As covered in "False Tips", all possible draws for any lottery have the same likelihood of occuring. Therefore, a single row can be expected to perform as well as any other. However, tickets usually have more than one row, and rows that share less winning draws tend to perform better than rows that share more. To explain, we'll use a fictional lottery called "Pot Luck" and do analysis using the Calculator. It has 47 balls, from which 6 are drawn. This lottery has 5 divisions:
Pot Luck's 5 ways to Win!
|Division||Matching Balls||1 in Odds|
This example will be comparing sets of 10 rows each. Here is one of the 10 million plus worst possible sets:
Worst Possible 10 Rows
Worst Possible Results
|Any expected wait draws: 6.154|
As can be seen above, all Worst's ticket rows are the same. This means it has the same chance of winning as a single row ticket. However, if it does win, it will win on all 10 lines, seemingly making it just as good as any other 10 row ticket. This is not the full truth as:
- The expected wait is 10 times longer before its first win. For divisions of small odds, this could mean the difference between a life changing win for you, or your distant descendant.
- Most lotteries, (particularly for the top divisions,) divide the prizes by the number of winners, so winning 10 times on the same division and draw, returns less than winning once on 10 different draws - significantly less if you are the only 1st division winner.
To make the second point more clear, consider a shared prize division that has jackpotted to one million dollars. The table below calculates the expected prizes for winning 10 times on different draws and 10 times on the same draw, with respect to the number of other winners:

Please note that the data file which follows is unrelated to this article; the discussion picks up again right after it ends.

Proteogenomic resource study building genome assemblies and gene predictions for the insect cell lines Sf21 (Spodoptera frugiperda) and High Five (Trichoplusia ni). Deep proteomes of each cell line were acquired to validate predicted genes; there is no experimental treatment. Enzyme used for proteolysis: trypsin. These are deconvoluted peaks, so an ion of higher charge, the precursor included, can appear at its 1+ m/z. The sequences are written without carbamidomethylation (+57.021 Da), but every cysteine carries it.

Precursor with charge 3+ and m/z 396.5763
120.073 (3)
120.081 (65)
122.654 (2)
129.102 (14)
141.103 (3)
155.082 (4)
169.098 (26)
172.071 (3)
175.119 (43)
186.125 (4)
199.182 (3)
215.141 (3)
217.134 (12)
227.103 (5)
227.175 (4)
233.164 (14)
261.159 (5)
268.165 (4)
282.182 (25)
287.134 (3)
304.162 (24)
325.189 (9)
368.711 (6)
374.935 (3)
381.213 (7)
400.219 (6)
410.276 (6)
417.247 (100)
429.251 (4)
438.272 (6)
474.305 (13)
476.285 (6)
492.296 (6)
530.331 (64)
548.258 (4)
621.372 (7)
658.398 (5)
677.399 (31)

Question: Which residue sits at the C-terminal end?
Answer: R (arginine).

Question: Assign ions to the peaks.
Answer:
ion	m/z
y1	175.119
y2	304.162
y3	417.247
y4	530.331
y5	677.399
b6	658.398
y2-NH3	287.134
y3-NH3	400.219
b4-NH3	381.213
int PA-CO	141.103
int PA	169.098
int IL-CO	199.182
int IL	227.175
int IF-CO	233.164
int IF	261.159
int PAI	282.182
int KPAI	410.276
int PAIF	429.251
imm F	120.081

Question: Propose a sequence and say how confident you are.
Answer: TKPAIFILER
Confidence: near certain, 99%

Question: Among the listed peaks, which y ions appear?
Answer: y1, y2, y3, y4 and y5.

10 wins for Shared Prize of $1M
|Other Winners||Different Draws||Same Draw|
Thus, when prizes are shared, the expected return for wins across multiple draws will never be less than the expected return for multiple wins on the same draw - often significantly more.
Below we have a slightly better set, where all the rows have one unique number. In terms of coverage, these rows have over 41% probability of some kind of win, while the set above only had 16%. Its numbers are more spread, so it has better coverage.
Slightly Improved Set
Slightly Improved Results
|Any expected wait draws: 2.394|
The set below obviously has greater spread, and its coverage/odds are nearly double the ticket above, nearly halving the expected win wait time. It was generated randomly and shows that randomly generated sets can be pretty good.
|Any expected wait draws: 1.251|
The set below is also randomly generated and it is slightly better than the previous. Trouble is, without testing software, it would be extremely difficult to tell that it has an extra 4% probability of winning.
2nd Random Set
2nd Random Results
|Any expected wait draws: 1.201|
Lastly, here's a ticket generated by an early LT algorithm. It provides yet another 10% of the total coverage, giving the greatest odds and therefore lowest expected wait.
|Any expected wait draws: 1.069|
The average 10 row coverage for this lottery is 83.022%. LT's ticket, at over 93%, is over 10% better. We don't claim LT's numbers are optimal, but we expect them to be significantly better than average. While it's possible that a randomly generated ticket could outperform LT's, it's extremely unlikely. But if you are that lucky, you can test it using the Calculator to verify your results.
Now Read Best Practices.